4 Steps to Convert Goals into Results
July 31, 2012
Cheryl Engelhardt in Developing a Strategy, Realizing Your Goals, setting goals

“Goal” is such a ridiculous word. It’s a word that, once you put it in place, you automatically create its inverse: the possibility of failing to achieve it. The prospect of failure can be so scary that it becomes impossible to take action towards achieving your goal, and thus, the downwards cycle of mediocrity and spinning the wheels begins!

Let’s cut the crap right now.

The true purpose of having a goal
It’s not about the goal, it’s about the work you do in its honor. I had a goal to win a Grammy in my twenties, and when I turned thirty, it was like I couldn’t breathe I was so disappointed in myself. One of my problems was that I didn’t have interim goals. For me, it was Grammy or nothing. With no smaller goals purposefully set, I couldn’t acknowledge myself for all that I had achieved in the music industry in my twenties. All I saw was that one big failure. What I now know is that I was not a failure. I was the opposite. I was in action, living the life of someone whose goal is to win a Grammy.

Cut yourself some slack. It’s hard to determine exactly how long it will take to achieve something. The goals you create are your game. You can change the rules, as long as you are still in the game.

I had to look at what I really wanted in my life to more specifically define my purpose, not just my goals. This crystal-clear purpose is now what I call my “Statement,” and is much more than just a single goal. It’s a concise sentence that clearly expresses my purpose in life and my career.

Note: we are talking “big picture” here. It is a goal of mine to win a Grammy for songwriting and an Oscar for film-scoring. It is a goal of mine to make $300,000 in one year from music placements alone. These goals are specific aspirations to work toward. They can also be called ambitions, intentions, and targets. But they do not tell you what I am really up to in my life, and they alone do not give me fulfillment like a clear purpose can. Hence, the need to define my “Statement.”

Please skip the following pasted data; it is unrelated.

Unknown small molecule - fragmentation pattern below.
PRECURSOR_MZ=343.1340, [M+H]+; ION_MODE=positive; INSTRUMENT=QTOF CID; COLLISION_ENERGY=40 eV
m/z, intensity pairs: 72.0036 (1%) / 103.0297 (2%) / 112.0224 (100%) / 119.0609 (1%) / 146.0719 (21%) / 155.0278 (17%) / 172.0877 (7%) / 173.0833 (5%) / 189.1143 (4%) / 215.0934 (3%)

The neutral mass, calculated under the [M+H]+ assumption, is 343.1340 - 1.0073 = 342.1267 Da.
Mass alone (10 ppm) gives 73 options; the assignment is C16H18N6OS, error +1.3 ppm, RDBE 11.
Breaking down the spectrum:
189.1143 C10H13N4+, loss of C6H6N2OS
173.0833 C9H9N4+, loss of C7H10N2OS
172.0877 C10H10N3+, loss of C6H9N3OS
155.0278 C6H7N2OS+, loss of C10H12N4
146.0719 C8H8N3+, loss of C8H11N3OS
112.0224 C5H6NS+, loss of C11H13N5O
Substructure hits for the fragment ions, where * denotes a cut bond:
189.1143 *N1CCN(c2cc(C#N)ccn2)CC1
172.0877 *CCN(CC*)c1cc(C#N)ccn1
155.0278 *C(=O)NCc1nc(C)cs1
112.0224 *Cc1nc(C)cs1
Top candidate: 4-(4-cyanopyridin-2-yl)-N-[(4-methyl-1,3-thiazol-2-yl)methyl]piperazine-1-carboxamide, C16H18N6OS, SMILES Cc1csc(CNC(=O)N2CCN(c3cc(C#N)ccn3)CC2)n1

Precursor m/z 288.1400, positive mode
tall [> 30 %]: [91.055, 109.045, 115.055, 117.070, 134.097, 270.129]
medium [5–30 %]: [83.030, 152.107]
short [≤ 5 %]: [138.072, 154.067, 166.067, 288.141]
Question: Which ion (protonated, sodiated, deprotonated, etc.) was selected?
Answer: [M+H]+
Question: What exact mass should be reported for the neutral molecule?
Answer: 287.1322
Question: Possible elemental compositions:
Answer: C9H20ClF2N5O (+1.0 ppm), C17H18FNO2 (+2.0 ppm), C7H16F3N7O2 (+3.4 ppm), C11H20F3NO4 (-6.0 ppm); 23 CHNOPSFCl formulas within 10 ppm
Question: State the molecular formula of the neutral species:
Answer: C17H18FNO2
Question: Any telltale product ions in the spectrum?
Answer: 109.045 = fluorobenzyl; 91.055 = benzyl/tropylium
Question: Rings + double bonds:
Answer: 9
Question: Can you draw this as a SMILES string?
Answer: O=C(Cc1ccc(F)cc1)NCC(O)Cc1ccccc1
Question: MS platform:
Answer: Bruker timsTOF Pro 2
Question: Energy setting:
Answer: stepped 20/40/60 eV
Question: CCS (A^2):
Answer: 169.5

1. Define your purpose, aka your “Statement.”
Your “Statement” is the one sentence that will let anyone know your overall purpose both in life and the music biz. This purpose will inspire you in all of your pursuits. You can call it your ultimate goal, but it’s bigger and more useful than that, and it’s something that you can be today, not something that you are waiting to obtain.

My Statement is: “I am out to make a living and inspire the world through creating music and sharing my process.

Everything I do is in line with my Statement. This article is in line with it. Performing live, recording a new record, and composing music for a beautiful documentary or a funny video is in line with this Statement. On the other hand, when I received an offer a few months ago to compose music for a violent video game for very little money, I turned it down. It was not in agreement with my Statement. As forks in my road appear, revisiting my Statement helps me take the right path.

To figure out your Statement, look at your goals and see what the common denominators are. Ask yourself why you have those goals. What’s the goal behind the goal? Is your goal to make money? Why? So you can travel? So you can express yourself with music more easily?

The actions you take will vary greatly depending on the true goal you’re working towards. Once you’ve looked at your goals, write one sentence that answers the question “What are you all about?” Write three different options. Tweak them so they become one clear sentence. If it inspires you and is something you can tell anyone and they’ll understand you immediately, then you’ve got your “Statement.”

Congrats! You will be amazed how opportunities and results will start showing up JUST because you got clear about what you are up to (and declared it to the universe)!

2. Assess what you’ve got going on, and what you’d like to have going on. 
List any and all goals that you have for yourself, your life, and your music career. Then list any resources you already have (people, accomplishments, tangible things, and skills). Now list what’s missing. You may even want to enlist the opinions of family, friends or fans to help fill in any gaps you may not be clued in to. (In my e-course, this is the part where you’d be asked to fill in the “Blind Spot Survey.”) You’d be surprised what you have going for you already!